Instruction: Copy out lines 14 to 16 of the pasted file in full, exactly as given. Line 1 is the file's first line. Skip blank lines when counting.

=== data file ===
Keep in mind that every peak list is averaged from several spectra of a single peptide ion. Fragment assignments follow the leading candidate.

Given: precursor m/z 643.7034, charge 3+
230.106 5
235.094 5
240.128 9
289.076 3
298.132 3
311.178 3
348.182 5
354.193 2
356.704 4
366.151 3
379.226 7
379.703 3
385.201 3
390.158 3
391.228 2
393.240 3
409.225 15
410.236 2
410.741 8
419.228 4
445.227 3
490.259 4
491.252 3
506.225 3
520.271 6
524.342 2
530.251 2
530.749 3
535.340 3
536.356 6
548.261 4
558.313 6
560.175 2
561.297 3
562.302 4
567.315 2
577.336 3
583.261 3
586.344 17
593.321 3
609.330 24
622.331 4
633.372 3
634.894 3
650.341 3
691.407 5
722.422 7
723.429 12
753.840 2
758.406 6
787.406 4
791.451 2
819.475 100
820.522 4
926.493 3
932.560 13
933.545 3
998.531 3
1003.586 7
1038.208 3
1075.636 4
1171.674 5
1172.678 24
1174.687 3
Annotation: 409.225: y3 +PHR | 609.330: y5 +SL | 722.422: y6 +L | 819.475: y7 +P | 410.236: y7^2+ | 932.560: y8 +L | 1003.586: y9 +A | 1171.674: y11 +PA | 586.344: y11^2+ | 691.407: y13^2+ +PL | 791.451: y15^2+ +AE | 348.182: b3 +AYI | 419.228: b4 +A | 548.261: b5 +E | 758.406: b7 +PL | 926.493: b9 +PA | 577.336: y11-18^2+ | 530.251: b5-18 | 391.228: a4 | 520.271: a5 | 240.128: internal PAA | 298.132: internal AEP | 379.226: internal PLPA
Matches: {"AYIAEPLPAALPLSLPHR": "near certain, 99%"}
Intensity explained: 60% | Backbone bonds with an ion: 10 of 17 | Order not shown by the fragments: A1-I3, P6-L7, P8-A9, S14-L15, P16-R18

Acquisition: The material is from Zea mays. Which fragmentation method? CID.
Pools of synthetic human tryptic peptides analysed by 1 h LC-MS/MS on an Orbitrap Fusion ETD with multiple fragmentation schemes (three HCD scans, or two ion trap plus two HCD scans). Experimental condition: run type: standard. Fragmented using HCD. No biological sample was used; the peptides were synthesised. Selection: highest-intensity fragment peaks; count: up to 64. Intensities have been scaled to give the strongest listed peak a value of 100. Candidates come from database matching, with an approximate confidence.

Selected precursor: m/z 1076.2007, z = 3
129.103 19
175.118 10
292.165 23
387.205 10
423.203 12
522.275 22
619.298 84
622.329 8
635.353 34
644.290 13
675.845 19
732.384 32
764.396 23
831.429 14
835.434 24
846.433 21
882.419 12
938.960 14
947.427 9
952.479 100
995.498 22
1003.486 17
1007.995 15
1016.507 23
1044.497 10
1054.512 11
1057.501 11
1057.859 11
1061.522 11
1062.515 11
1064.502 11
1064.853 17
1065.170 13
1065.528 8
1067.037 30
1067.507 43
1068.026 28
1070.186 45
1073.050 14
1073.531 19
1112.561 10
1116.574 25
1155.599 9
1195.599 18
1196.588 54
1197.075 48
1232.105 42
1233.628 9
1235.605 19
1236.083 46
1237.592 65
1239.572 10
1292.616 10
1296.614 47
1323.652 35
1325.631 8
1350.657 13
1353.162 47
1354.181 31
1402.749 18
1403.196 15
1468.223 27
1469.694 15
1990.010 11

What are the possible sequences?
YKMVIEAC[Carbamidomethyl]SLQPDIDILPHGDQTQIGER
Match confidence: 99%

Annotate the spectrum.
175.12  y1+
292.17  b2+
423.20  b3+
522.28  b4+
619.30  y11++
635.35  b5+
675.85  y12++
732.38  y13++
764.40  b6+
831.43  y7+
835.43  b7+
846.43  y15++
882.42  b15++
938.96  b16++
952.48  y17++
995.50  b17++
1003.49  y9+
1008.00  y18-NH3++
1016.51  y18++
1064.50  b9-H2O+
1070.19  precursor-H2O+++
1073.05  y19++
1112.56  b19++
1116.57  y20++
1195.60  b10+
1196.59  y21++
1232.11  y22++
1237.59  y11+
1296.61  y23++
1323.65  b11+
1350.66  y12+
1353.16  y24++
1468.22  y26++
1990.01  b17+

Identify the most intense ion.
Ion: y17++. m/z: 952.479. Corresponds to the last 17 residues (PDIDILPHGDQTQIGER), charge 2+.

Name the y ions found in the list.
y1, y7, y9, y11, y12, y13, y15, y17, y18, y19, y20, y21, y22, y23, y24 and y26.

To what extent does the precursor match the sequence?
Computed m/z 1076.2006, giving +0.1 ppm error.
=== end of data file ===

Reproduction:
379.703 3
385.201 3
390.158 3